Ginger Hibiscus | Ginger Hibiscus | REVIEW: The History Boys
Ginger Hibiscus | REVIEW: The History Boys
Ginger Hibiscus | REVIEW: The History Boys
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30 Apr REVIEW: The History Boys

Widely considered to be the greatest work of British playwright Alan Bennett, and last year voted the “Nation’s Favourite Play” in a poll by English Touring Theatre, The History Boys is back on stage, and travelling the country on a 23 venue tour. With eight of the brightest boys Cutlers’ Grammar School has to offer thrown into a classroom melting pot with two very different teachers, the race is on to prepare the boys for the opportunities of their lifetimes: the entrance exam, and subsequent interviews, for a place at an Oxbridge university. Putting aside Cutlers’ lack of previous success in securing these coveted spaces, with such a clever bunch of engaged students, the headmaster is left positively salivating at the prospect of having something to put on the front of the Governors’ Report.

In 80’s and 90’s Britain, school leavers with hopes of making it into Oxford or Cambridge stayed on for an additional school term, time dedicated to swotting up, honing technique, and apparently embarking on a search for girls willing to let them touch them. With a history curriculum to be taught by a general studies teacher, Hector, who believes that examination is the enemy of education, and a supply teacher, Irwin, determined they should forget the party line and take a well-reasoned, provocative stance in both exam and interview, it promises to be one hell of a term, and a turning point for every single one of the boys – and men – involved.

A play piqued with well-read humour and as detailed a comprehension of bygone days as would win you a pub quiz, the brilliance of The History Boys lies squarely in Bennett’s writing, in his well-constructed characters and compelling dialogue – and in particular the dynamics of the titular boys, so familiar to, well, anyone who went to secondary school. This particular gaggle of guys all look to a cocksure Daiken, a young man who even the teachers grudgingly revere, with the arrogance of youth and a brazen face. The most successful in the pursuit of girls, he’s “having it off” with the headmaster’s secretary, but that doesn’t stop him from putting his superior intelligence to the best use imaginable: winding everyone else around his little finger.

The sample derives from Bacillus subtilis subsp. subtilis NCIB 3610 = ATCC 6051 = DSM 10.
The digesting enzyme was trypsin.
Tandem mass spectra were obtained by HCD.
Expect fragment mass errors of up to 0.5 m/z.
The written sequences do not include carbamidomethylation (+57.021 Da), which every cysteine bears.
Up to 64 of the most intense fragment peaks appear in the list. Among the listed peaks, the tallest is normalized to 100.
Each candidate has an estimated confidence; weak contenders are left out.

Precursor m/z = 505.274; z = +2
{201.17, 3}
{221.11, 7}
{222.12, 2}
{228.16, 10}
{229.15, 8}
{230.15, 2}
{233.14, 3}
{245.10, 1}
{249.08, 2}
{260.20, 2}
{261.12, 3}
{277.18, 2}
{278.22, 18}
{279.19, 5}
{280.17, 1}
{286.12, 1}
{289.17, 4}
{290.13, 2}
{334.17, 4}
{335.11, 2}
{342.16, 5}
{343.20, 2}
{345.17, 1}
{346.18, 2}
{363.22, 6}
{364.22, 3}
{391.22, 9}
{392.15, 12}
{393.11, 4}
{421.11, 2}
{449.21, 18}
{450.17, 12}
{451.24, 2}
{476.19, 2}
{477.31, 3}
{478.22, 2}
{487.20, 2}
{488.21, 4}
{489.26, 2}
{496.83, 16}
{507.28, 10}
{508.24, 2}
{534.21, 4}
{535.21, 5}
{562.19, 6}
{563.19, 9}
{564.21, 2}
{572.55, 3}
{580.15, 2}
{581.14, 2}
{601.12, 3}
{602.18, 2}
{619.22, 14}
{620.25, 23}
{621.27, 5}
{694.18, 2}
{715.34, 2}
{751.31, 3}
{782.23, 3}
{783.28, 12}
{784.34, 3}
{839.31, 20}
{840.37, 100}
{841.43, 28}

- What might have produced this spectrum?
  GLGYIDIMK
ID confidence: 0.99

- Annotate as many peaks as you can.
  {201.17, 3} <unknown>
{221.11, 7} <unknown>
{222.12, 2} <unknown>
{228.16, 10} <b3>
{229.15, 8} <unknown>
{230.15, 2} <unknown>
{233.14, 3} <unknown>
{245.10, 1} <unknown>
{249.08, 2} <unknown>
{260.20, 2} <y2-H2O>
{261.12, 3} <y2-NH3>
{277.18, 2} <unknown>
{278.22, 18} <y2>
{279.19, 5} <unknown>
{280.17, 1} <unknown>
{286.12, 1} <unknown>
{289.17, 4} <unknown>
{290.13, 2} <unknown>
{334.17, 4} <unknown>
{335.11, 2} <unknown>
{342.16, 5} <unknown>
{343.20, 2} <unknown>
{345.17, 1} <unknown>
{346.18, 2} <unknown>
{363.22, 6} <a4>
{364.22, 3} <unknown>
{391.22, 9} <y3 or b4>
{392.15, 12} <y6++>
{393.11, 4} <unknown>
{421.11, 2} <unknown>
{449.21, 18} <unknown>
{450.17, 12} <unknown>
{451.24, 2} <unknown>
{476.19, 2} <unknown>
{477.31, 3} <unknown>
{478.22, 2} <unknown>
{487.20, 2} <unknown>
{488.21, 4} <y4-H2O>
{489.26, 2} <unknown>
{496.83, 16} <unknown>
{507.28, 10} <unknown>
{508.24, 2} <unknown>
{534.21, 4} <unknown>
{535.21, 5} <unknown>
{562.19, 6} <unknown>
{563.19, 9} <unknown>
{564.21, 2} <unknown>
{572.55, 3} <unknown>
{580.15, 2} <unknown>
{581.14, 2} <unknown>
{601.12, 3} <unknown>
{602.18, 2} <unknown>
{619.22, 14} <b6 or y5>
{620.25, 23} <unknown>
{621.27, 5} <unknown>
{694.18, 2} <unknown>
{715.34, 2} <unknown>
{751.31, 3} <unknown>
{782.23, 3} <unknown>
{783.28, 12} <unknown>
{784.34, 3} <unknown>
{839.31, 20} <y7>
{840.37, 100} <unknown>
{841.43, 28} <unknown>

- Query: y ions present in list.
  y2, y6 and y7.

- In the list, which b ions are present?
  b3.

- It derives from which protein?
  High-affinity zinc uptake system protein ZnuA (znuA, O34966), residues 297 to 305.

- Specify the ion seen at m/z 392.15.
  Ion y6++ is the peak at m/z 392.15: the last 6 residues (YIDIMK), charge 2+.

Despite being the most fascinating and relatable aspect of the play, in director Kate Saxon’s production, the depiction of the group’s pecking order feels a little lacking, Daiken less of a rallying point and Posner less cruelly ridiculed, leaving the group on very much an even footing. That said, there are some excellent performances amongst the largely inexperienced actors playing this unruly rabble, most memorably from David Young and Patrick McNamee, both making outstanding professional theatre debuts as Rudge and Lockwood respectively, the first more concerned with athletics than academia, and the latter coolly outspoken. But when it comes to this production, the only element that’s even close to matching the brilliance of the script is Richard Hope’s Hector, stubborn, steadfast and blind to the consequences of his actions.

Taking a particularly musical slant on the play, Saxon’s production firmly sets the decadal tone with scene breaks marked by songs contemporary to the sixth formers, songs from Eurythmics and Dead or Alive, lifting the play at all the right moments, and providing a well-judged soundtrack to the seamless transitions.

More than anything, staging The History Boys is a brilliant excuse to get Bennett’s script out, dust it off and give it a good outing. To bring it to audiences so they can marvel at the writing and laugh and frown along. And to that end, it absolutely fits the bill. But even as a good production of a great play, the ambition of this version falls short of the unrestrained aspirations that make the Boys so memorable. Even so, watching The History Boys is an excellent way to spend an evening.

For tickets and information:
Images: Matt Martin Photography

Star Rating

Ginger Hibiscus don’t like using stars as a headline; we think they’re too reductionist, and that decision-making based on stars misses the point of a review. Just as you wouldn’t judge a personality using a five-point scale, theatre is multi-dimensional. So have a read, and then look at the stars afterwards.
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